Twitter is offering users another escape hatch from its ranked timeline. The company said today that it will introduce a prominent new toggle in the app to switch from the ranked timeline to the original, reverse-chronological feed. The company says the move comes in recognition of the fact that Twitter is often most useful in real time, particularly during live events such as sports games or the Oscars.
Twitter began ranking the timeline almost four years ago. It was an effort to increase usage at a time when Facebook had pulled dramatically ahead of Twitter, raising doubts about the company’s future and setting it on a course to reinvent itself. Many users griped about the change, even though Twitter has always allowed users to switch back to the reverse-chronological feed temporarily.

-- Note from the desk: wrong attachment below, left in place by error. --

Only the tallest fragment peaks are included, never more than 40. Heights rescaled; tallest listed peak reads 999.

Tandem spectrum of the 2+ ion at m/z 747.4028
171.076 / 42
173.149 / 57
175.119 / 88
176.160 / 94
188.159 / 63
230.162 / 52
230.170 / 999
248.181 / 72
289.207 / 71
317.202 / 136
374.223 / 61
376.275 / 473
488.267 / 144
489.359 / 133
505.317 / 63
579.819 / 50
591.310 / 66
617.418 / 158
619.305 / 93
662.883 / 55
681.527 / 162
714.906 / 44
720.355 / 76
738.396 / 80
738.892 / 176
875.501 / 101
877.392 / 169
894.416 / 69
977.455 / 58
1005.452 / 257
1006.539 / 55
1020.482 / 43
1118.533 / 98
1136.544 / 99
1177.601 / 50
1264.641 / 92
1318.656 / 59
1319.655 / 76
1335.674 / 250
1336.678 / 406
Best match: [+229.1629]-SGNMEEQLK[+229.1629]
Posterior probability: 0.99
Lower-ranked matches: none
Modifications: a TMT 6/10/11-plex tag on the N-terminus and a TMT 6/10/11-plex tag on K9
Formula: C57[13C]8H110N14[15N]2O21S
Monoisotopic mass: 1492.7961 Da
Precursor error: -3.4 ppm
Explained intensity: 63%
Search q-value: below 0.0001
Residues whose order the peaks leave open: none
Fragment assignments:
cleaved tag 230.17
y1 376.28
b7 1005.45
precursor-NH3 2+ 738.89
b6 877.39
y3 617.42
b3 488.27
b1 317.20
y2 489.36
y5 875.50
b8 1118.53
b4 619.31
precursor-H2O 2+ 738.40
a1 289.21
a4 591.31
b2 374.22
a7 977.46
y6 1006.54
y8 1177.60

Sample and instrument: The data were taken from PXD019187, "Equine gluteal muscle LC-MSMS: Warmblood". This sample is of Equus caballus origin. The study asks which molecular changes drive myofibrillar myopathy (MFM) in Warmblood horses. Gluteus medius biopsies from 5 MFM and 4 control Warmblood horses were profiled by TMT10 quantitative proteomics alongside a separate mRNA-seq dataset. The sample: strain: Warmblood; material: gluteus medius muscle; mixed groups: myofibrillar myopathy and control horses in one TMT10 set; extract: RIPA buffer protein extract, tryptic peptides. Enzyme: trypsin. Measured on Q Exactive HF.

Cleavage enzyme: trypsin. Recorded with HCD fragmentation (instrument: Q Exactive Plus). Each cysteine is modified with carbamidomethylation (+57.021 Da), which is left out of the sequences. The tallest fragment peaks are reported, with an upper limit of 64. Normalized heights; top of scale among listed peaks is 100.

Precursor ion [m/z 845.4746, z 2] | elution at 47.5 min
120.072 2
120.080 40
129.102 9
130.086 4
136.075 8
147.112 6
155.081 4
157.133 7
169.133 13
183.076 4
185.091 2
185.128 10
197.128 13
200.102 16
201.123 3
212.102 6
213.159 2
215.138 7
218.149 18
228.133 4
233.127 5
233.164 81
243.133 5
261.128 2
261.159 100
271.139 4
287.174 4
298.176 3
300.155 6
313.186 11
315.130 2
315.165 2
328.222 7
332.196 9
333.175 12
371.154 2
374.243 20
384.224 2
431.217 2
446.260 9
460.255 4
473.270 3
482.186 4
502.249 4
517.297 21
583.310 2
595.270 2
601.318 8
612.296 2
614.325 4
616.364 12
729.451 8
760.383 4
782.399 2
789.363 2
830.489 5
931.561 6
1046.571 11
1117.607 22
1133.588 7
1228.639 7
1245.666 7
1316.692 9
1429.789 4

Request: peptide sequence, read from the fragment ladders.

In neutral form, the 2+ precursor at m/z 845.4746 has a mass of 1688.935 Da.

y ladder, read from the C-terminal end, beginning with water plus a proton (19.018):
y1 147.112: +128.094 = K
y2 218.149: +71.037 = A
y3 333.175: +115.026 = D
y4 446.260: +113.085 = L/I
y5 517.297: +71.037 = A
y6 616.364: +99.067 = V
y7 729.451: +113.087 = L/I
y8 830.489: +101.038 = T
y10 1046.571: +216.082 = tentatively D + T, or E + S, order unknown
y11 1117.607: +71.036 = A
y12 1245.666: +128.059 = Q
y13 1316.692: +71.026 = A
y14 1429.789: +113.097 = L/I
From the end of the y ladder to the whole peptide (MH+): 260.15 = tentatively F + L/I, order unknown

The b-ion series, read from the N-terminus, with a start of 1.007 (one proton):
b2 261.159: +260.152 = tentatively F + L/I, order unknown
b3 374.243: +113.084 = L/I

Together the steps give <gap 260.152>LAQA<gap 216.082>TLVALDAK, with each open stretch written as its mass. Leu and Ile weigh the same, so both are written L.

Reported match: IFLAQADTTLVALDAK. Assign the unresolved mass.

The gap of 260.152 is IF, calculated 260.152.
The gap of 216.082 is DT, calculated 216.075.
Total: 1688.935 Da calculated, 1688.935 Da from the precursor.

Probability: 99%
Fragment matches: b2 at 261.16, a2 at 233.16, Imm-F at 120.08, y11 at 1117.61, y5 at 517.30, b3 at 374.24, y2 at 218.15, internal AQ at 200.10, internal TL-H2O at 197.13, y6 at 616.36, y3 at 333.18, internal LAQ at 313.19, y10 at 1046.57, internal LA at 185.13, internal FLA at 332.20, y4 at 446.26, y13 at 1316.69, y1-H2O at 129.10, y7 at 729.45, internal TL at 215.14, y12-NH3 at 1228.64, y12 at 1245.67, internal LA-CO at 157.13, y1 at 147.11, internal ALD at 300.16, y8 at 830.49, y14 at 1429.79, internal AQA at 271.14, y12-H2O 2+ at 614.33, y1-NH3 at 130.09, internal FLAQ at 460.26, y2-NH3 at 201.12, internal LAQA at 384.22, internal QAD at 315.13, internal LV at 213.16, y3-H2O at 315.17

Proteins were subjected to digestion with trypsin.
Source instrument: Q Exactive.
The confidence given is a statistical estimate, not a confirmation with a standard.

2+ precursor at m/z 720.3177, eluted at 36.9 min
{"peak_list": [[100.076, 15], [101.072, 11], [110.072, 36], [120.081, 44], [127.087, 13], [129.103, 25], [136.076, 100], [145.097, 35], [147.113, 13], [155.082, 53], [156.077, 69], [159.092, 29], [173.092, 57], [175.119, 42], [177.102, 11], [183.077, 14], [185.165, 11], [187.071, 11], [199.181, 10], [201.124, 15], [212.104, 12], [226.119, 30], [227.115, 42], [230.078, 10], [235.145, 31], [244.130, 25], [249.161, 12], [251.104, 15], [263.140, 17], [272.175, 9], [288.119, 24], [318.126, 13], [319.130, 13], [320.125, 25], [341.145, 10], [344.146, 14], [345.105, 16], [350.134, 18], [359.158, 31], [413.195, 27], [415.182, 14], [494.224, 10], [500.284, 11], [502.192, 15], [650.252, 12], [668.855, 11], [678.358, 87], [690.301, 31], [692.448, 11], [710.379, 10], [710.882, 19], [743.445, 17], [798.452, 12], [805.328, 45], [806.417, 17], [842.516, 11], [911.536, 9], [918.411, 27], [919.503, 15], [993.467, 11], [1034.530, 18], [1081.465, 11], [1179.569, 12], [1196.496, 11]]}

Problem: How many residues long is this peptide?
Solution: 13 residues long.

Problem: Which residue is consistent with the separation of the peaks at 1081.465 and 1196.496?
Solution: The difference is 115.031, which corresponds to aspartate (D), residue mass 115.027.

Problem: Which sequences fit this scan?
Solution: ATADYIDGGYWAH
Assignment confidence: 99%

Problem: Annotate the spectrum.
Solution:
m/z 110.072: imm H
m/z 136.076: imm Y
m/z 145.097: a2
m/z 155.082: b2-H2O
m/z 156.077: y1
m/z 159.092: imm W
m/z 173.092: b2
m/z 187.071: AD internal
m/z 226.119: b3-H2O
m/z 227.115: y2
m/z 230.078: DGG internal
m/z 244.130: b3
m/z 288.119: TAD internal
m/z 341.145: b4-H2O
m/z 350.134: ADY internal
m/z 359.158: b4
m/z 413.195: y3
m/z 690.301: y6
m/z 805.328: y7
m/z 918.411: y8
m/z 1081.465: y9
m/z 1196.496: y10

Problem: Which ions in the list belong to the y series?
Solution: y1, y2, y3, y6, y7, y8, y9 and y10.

The latest incarnation of the original Twitter feed can be accessed by tapping the cluster of small stars — the company calls it the “sparkle” and now so shall we all, forever — and switching to see the latest tweets. Over time, the company will learn your behavior. If you routinely switch to the latest tweets, Twitter will default you to them. This marks a change from the past, when the app would switch you back to the ranked timeline at unpredictable intervals.
Keith Coleman, vice president of product at Twitter, told The Verge that in tests, users who had access to the easy toggle participated in more conversations than average. I’ve been one of those users, and the toggle has been a welcome change. The flagship Twitter app’s strange aversion to real-time tweets — the lifeblood of the service since forever — is the main reason I continue to use Tweetbot on every platform, despite how it gets worse every year due to API restrictions.
Twitter’s re-embrace of live tweets gives me hope that the company will continue to elevate real-time features across the platform. The company’s support for its pro app, Tweetdeck, is halfhearted at best. Investing more in features for power users will help ensure Twitter retains its place as the beating heart of breaking news around the world — and ignoring them creates opportunities for competitors.